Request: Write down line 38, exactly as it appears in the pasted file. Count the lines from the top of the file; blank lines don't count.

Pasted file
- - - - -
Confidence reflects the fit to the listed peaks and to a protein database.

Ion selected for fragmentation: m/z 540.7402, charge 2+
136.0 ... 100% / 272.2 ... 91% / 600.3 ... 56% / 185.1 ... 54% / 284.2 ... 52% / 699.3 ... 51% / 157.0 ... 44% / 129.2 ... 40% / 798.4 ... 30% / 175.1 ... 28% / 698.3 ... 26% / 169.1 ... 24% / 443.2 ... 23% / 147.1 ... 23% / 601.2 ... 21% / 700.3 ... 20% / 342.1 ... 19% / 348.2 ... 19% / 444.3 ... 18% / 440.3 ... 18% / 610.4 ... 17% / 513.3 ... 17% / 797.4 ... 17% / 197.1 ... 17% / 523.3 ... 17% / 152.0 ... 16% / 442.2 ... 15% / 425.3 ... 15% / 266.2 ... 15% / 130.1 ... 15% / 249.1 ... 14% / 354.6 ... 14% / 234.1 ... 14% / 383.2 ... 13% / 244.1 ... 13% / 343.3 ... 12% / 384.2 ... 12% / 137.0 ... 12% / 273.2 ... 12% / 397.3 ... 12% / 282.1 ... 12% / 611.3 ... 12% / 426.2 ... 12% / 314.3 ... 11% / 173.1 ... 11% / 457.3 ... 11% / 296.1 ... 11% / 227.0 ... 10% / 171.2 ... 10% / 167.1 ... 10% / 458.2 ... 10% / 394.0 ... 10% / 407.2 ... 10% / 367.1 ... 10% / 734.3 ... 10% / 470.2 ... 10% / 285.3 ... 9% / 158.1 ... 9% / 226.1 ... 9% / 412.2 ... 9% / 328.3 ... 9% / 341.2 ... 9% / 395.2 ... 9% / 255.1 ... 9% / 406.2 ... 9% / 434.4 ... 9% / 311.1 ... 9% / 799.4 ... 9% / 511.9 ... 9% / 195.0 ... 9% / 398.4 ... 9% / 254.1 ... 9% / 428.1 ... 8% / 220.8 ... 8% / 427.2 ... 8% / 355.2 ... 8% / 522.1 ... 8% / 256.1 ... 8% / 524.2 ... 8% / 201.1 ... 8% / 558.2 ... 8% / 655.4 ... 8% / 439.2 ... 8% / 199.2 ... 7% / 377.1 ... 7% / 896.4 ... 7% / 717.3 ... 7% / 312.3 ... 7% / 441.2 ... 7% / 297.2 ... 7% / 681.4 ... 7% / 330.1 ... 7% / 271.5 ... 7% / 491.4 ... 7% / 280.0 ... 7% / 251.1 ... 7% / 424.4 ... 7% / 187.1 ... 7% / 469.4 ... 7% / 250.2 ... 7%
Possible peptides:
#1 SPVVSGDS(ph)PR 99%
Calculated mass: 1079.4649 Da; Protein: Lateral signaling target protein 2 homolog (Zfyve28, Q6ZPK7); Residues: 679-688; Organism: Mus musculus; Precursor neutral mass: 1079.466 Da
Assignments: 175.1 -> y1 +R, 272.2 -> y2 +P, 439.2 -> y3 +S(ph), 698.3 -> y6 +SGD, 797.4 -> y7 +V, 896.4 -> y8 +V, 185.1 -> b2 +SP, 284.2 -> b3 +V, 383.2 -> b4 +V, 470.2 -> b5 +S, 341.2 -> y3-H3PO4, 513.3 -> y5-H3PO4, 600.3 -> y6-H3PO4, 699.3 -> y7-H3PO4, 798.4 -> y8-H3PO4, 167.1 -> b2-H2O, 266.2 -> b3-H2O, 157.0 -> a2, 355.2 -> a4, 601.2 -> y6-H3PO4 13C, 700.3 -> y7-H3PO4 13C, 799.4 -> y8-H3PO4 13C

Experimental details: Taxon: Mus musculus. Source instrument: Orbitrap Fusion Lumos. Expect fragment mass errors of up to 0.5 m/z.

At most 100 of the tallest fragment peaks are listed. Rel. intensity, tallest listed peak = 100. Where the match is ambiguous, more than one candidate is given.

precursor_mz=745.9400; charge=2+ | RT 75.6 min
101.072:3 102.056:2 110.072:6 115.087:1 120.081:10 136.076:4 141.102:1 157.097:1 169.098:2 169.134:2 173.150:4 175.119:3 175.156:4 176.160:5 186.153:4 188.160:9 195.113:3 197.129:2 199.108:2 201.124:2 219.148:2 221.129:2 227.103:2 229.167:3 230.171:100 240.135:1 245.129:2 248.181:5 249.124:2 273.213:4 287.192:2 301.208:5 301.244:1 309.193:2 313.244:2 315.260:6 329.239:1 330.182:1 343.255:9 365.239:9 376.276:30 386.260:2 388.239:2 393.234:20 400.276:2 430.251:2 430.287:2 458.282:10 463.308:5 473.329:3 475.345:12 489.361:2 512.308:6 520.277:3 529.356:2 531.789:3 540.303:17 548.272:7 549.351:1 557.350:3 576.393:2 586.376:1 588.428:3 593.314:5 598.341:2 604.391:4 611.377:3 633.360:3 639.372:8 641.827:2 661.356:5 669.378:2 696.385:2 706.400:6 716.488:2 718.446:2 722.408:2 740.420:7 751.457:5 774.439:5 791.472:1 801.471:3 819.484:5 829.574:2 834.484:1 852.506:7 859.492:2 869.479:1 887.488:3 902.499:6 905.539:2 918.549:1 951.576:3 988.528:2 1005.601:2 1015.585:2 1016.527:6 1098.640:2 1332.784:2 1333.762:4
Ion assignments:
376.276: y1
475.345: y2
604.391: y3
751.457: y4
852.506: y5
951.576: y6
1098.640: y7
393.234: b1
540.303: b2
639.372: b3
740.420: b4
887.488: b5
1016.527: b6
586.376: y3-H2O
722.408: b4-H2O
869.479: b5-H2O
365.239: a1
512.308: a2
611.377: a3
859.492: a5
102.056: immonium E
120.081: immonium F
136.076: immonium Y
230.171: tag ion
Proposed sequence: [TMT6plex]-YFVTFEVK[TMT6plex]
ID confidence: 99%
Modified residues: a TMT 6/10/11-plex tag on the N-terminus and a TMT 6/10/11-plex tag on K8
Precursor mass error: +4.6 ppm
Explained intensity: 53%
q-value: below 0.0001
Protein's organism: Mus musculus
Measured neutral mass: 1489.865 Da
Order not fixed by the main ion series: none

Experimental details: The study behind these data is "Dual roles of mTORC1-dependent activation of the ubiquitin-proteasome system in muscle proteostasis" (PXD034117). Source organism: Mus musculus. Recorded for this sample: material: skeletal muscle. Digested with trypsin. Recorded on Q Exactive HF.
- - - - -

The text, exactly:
ID confidence: 99%